BOSTON (CBS) – For Red Sox general manager Theo Epstein, opening day is one the best days of the year.
“It’s great, it makes everyone feel like a kid again,” Epstein told WBZ-TV’s Dan Roche. “You can’t sleep the night before. It’s a great day of optimism and renewal. It always seems to remind you of what you love about the game. The contract negotiations don’t matter, off-season issues don’t matter, the hype doesn’t matter. It’s the game in its purest form. Just go out and compete and try to win one of 162”
The Red Sox team he assembled over the off-season has the chance to do some very special things. A revamped lineup with the additions of Carl Crawford and Adrian Gonzalez could rival that of the 2004 team that had Manny Ramirez and David Ortiz in the heart of the order. Epstein also added more depth to his bullpen, a key problem in 2010.
His Red Sox were heavy favorites to win the World Series before even taking the field. But Epstein has been around long enough to know it is not that simple.
“What really matters is health,” Epstein said of his team. “Knock on wood, we were pretty healthy this spring. Injuries were such a huge part of what got in our way last year that we want to really stay healthy and give ourselves a chance to make the most of our talents this year.”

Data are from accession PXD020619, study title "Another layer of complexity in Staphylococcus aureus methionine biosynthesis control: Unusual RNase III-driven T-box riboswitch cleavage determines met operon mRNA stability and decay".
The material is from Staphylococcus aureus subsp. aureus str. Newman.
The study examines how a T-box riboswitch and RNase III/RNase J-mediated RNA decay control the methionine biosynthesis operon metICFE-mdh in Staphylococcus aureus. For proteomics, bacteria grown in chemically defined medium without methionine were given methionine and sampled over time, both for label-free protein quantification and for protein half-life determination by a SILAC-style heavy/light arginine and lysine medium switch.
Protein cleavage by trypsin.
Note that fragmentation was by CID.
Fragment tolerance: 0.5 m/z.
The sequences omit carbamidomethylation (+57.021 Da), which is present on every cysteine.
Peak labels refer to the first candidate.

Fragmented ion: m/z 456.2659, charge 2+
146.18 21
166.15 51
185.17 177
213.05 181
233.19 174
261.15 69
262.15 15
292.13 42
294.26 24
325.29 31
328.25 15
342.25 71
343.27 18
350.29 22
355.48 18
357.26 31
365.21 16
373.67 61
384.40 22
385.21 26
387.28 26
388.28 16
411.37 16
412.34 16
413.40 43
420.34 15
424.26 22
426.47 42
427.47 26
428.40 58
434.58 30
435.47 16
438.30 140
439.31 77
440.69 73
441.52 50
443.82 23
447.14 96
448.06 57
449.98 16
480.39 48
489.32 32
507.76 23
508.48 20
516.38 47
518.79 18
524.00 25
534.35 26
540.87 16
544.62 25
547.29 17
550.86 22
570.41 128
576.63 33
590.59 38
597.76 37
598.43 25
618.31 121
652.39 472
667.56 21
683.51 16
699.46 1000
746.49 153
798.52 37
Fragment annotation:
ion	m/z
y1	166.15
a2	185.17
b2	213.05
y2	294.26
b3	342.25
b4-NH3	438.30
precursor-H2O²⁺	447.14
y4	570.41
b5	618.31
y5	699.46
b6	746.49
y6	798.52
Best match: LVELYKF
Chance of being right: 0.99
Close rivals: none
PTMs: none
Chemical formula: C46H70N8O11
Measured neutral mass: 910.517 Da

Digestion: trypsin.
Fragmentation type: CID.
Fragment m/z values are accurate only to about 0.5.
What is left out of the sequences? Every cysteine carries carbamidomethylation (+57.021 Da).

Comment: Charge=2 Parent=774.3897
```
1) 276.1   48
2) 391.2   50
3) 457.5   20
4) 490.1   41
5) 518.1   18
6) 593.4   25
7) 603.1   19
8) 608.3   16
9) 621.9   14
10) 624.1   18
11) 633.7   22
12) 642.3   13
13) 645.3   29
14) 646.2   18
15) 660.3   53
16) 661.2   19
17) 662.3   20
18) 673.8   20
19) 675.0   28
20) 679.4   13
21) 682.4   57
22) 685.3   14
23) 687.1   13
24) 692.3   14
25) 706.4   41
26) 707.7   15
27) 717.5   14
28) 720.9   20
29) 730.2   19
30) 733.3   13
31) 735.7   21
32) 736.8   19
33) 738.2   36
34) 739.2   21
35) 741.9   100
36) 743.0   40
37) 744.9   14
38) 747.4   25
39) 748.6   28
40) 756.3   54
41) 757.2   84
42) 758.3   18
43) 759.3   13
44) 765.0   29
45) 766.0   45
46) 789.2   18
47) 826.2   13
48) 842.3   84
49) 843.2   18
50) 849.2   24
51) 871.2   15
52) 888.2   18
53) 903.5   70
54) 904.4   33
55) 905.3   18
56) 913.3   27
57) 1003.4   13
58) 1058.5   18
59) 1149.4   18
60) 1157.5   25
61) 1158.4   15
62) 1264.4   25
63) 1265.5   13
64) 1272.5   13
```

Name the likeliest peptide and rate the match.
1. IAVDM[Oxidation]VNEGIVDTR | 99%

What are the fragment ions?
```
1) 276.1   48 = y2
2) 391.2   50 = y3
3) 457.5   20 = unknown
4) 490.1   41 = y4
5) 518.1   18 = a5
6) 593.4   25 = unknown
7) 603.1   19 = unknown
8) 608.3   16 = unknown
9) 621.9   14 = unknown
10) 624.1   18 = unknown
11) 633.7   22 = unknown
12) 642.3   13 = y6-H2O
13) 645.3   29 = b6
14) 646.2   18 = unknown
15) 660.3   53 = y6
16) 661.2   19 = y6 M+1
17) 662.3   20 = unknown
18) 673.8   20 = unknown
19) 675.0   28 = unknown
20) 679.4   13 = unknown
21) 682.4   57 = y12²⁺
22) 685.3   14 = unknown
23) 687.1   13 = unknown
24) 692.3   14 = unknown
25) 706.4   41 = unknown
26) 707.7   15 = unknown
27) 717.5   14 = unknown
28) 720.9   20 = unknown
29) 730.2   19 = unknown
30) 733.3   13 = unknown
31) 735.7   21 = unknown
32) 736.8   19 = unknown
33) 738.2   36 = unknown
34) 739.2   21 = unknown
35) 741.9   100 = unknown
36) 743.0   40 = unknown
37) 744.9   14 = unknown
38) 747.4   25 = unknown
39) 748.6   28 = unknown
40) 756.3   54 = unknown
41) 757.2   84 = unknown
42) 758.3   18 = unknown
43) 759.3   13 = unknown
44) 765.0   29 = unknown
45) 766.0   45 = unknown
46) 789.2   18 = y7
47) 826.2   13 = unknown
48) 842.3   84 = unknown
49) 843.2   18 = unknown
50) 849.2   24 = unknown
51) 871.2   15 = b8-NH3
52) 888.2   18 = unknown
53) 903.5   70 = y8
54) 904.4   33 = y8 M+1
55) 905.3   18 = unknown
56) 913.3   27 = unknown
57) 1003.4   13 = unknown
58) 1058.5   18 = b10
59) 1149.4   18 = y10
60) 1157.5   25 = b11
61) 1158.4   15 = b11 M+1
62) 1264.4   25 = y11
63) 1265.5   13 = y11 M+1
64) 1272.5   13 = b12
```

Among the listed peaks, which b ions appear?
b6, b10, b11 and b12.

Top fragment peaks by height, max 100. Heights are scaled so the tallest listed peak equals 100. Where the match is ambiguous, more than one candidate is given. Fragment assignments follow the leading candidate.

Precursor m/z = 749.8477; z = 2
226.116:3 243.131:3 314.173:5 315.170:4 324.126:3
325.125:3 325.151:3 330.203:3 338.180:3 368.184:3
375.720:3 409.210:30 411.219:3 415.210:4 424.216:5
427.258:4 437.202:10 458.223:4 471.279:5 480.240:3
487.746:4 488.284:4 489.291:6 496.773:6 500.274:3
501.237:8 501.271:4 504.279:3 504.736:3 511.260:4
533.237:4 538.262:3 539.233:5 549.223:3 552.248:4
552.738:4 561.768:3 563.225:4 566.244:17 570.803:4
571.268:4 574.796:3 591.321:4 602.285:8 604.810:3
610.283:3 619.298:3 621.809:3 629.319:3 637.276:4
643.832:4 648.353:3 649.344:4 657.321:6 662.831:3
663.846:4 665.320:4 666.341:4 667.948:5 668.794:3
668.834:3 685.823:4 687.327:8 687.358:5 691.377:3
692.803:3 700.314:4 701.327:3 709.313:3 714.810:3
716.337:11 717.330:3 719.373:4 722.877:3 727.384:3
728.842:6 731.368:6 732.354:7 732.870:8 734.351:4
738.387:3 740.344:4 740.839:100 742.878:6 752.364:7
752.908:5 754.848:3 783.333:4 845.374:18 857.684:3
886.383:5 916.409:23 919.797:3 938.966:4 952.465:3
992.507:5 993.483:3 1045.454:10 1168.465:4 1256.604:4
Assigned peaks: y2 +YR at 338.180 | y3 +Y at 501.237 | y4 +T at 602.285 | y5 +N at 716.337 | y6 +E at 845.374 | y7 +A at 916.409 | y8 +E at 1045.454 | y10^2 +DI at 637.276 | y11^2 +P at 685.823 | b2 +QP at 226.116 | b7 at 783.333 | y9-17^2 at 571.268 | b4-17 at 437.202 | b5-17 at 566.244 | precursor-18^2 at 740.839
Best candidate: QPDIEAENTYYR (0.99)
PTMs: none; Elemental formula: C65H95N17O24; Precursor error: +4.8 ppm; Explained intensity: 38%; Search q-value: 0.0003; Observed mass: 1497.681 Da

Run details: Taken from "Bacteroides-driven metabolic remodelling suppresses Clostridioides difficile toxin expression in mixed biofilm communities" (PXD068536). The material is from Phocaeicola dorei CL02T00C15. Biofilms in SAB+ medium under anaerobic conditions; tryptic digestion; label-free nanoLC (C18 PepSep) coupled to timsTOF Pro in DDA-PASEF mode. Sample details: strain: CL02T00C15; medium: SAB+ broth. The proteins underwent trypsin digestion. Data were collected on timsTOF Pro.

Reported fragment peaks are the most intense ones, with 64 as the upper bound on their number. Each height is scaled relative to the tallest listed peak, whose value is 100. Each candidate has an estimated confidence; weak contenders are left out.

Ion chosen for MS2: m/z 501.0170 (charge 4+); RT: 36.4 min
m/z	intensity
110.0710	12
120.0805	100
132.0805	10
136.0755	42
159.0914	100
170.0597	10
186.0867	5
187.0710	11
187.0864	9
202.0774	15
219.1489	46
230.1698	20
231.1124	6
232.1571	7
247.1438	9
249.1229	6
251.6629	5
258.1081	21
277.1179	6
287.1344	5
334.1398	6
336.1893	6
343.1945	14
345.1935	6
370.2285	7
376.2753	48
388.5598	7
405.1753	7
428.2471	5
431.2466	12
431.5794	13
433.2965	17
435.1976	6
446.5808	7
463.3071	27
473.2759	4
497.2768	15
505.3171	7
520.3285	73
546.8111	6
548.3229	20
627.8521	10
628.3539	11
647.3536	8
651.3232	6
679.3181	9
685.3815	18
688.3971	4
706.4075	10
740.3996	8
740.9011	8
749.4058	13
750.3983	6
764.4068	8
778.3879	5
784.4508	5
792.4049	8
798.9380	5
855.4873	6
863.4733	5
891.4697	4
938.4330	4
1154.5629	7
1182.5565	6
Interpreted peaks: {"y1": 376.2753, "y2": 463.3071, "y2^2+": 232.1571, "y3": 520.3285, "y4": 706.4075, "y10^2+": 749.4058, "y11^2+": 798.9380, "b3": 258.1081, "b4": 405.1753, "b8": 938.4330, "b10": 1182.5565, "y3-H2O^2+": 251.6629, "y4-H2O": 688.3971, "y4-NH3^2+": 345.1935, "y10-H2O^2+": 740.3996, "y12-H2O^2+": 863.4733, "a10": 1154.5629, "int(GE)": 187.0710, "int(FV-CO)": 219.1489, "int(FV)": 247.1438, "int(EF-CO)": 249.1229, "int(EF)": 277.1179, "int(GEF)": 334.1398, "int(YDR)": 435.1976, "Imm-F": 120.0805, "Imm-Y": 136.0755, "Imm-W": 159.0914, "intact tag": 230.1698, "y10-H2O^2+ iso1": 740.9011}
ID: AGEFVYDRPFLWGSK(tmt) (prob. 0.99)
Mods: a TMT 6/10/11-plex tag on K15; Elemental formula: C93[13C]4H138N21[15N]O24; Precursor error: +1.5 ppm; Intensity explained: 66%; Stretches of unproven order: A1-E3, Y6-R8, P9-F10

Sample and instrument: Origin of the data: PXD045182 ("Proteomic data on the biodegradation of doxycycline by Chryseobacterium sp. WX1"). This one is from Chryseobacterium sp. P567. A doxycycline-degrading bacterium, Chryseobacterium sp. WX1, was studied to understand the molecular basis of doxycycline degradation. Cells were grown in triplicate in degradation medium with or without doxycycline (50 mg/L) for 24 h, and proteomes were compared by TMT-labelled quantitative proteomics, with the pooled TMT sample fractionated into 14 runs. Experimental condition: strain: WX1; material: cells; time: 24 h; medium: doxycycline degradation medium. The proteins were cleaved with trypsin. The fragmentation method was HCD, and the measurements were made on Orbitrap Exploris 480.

Theo Epstein Talks With WBZ-TV’s Dan Roche
Although Theo, and most Red Sox fans, worry about health, he is not too concerned about signing Gonzalez to contract extension. A deal is reportedly in place to keep the slugging first baseman in Boston for seven more years, and it sounds like it is only a matter of time until it gets announced.
“Adrian’s going to get into the grind of being an everyday player again, that’s really the last hurdle,” Theo said of his new prized first baseman. “We spent a lot of time together at the time trade, if there was a big discrepancy between how he values himself and how we value him in the market, the trade never would have happened in the first place. There’s a lot of reason for optimism once we get into April and get him playing every day.”
Esptein also touched upon the passing of former Red Sox general manager Lou Gorman, who died Friday morning at the age of 82.
“He treated everyone exactly the way you would want to be treated,” Epstein said of Gorman. “To pull that off in a market like this with a crazy job like he had is a model for us all. We lost a big part of the organization, a class guy that everyone loved and respected. We’re not the same without him.”